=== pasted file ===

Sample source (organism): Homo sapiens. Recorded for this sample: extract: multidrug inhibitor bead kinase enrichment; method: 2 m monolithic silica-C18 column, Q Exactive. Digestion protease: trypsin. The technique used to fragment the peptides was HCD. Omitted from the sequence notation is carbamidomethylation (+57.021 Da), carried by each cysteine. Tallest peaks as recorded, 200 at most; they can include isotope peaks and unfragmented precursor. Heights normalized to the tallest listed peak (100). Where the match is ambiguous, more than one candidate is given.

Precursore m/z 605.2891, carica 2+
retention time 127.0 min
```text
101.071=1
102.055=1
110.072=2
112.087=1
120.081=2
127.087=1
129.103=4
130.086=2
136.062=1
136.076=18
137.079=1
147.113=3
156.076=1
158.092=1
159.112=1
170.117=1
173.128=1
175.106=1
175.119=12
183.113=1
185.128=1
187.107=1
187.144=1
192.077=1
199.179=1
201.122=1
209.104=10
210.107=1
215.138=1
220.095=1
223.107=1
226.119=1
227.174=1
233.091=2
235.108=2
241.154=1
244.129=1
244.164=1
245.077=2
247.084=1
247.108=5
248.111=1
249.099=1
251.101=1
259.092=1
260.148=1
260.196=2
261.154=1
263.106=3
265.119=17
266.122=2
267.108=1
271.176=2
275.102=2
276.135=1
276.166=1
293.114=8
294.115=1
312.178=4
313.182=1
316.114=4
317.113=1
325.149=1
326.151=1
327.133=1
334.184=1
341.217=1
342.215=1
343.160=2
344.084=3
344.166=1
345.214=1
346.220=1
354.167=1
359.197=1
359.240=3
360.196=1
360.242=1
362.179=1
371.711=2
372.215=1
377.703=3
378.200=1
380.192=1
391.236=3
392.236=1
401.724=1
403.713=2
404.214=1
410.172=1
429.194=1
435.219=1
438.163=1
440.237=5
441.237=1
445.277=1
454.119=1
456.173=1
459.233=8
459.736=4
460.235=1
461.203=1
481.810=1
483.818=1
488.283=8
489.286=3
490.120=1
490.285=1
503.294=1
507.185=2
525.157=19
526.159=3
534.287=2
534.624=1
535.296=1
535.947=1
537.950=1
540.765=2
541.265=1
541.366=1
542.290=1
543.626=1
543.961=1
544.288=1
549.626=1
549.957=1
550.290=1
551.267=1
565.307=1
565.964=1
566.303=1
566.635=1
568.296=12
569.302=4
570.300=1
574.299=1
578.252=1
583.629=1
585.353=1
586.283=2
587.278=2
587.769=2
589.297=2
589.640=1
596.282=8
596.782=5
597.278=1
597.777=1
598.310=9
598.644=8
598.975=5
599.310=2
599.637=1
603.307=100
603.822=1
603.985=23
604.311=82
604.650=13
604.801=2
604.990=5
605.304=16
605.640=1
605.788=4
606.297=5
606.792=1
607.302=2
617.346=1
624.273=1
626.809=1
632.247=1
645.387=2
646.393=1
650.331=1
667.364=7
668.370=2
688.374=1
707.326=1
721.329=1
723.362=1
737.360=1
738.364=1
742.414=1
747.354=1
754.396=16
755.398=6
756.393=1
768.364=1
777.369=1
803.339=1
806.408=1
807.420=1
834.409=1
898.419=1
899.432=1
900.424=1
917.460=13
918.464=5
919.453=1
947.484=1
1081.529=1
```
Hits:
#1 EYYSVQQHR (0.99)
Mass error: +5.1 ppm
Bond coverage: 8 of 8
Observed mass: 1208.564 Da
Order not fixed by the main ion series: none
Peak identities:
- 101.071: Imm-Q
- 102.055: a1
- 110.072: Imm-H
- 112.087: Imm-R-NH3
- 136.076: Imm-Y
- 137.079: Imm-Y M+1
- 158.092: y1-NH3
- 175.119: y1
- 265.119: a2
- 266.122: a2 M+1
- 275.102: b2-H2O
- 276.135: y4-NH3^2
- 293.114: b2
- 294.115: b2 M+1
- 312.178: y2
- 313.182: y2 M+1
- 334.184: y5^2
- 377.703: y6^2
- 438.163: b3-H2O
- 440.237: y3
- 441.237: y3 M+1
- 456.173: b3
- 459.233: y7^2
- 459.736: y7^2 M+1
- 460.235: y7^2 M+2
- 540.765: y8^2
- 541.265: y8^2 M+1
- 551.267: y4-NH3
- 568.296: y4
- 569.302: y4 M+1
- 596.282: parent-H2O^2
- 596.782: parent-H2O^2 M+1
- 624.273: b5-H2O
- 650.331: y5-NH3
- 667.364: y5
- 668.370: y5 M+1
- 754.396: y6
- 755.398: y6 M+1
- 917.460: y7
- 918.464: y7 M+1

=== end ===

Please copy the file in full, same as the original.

Sample source (organism): Homo sapiens. Recorded for this sample: extract: multidrug inhibitor bead kinase enrichment; method: 2 m monolithic silica-C18 column, Q Exactive. Digestion protease: trypsin. The technique used to fragment the peptides was HCD. Omitted from the sequence notation is carbamidomethylation (+57.021 Da), carried by each cysteine. Tallest peaks as recorded, 200 at most; they can include isotope peaks and unfragmented precursor. Heights normalized to the tallest listed peak (100). Where the match is ambiguous, more than one candidate is given.

Precursore m/z 605.2891, carica 2+
retention time 127.0 min
```text
101.071=1
102.055=1
110.072=2
112.087=1
120.081=2
127.087=1
129.103=4
130.086=2
136.062=1
136.076=18
137.079=1
147.113=3
156.076=1
158.092=1
159.112=1
170.117=1
173.128=1
175.106=1
175.119=12
183.113=1
185.128=1
187.107=1
187.144=1
192.077=1
199.179=1
201.122=1
209.104=10
210.107=1
215.138=1
220.095=1
223.107=1
226.119=1
227.174=1
233.091=2
235.108=2
241.154=1
244.129=1
244.164=1
245.077=2
247.084=1
247.108=5
248.111=1
249.099=1
251.101=1
259.092=1
260.148=1
260.196=2
261.154=1
263.106=3
265.119=17
266.122=2
267.108=1
271.176=2
275.102=2
276.135=1
276.166=1
293.114=8
294.115=1
312.178=4
313.182=1
316.114=4
317.113=1
325.149=1
326.151=1
327.133=1
334.184=1
341.217=1
342.215=1
343.160=2
344.084=3
344.166=1
345.214=1
346.220=1
354.167=1
359.197=1
359.240=3
360.196=1
360.242=1
362.179=1
371.711=2
372.215=1
377.703=3
378.200=1
380.192=1
391.236=3
392.236=1
401.724=1
403.713=2
404.214=1
410.172=1
429.194=1
435.219=1
438.163=1
440.237=5
441.237=1
445.277=1
454.119=1
456.173=1
459.233=8
459.736=4
460.235=1
461.203=1
481.810=1
483.818=1
488.283=8
489.286=3
490.120=1
490.285=1
503.294=1
507.185=2
525.157=19
526.159=3
534.287=2
534.624=1
535.296=1
535.947=1
537.950=1
540.765=2
541.265=1
541.366=1
542.290=1
543.626=1
543.961=1
544.288=1
549.626=1
549.957=1
550.290=1
551.267=1
565.307=1
565.964=1
566.303=1
566.635=1
568.296=12
569.302=4
570.300=1
574.299=1
578.252=1
583.629=1
585.353=1
586.283=2
587.278=2
587.769=2
589.297=2
589.640=1
596.282=8
596.782=5
597.278=1
597.777=1
598.310=9
598.644=8
598.975=5
599.310=2
599.637=1
603.307=100
603.822=1
603.985=23
604.311=82
604.650=13
604.801=2
604.990=5
605.304=16
605.640=1
605.788=4
606.297=5
606.792=1
607.302=2
617.346=1
624.273=1
626.809=1
632.247=1
645.387=2
646.393=1
650.331=1
667.364=7
668.370=2
688.374=1
707.326=1
721.329=1
723.362=1
737.360=1
738.364=1
742.414=1
747.354=1
754.396=16
755.398=6
756.393=1
768.364=1
777.369=1
803.339=1
806.408=1
807.420=1
834.409=1
898.419=1
899.432=1
900.424=1
917.460=13
918.464=5
919.453=1
947.484=1
1081.529=1
```
Hits:
#1 EYYSVQQHR (0.99)
Mass error: +5.1 ppm
Bond coverage: 8 of 8
Observed mass: 1208.564 Da
Order not fixed by the main ion series: none
Peak identities:
- 101.071: Imm-Q
- 102.055: a1
- 110.072: Imm-H
- 112.087: Imm-R-NH3
- 136.076: Imm-Y
- 137.079: Imm-Y M+1
- 158.092: y1-NH3
- 175.119: y1
- 265.119: a2
- 266.122: a2 M+1
- 275.102: b2-H2O
- 276.135: y4-NH3^2
- 293.114: b2
- 294.115: b2 M+1
- 312.178: y2
- 313.182: y2 M+1
- 334.184: y5^2
- 377.703: y6^2
- 438.163: b3-H2O
- 440.237: y3
- 441.237: y3 M+1
- 456.173: b3
- 459.233: y7^2
- 459.736: y7^2 M+1
- 460.235: y7^2 M+2
- 540.765: y8^2
- 541.265: y8^2 M+1
- 551.267: y4-NH3
- 568.296: y4
- 569.302: y4 M+1
- 596.282: parent-H2O^2
- 596.782: parent-H2O^2 M+1
- 624.273: b5-H2O
- 650.331: y5-NH3
- 667.364: y5
- 668.370: y5 M+1
- 754.396: y6
- 755.398: y6 M+1
- 917.460: y7
- 918.464: y7 M+1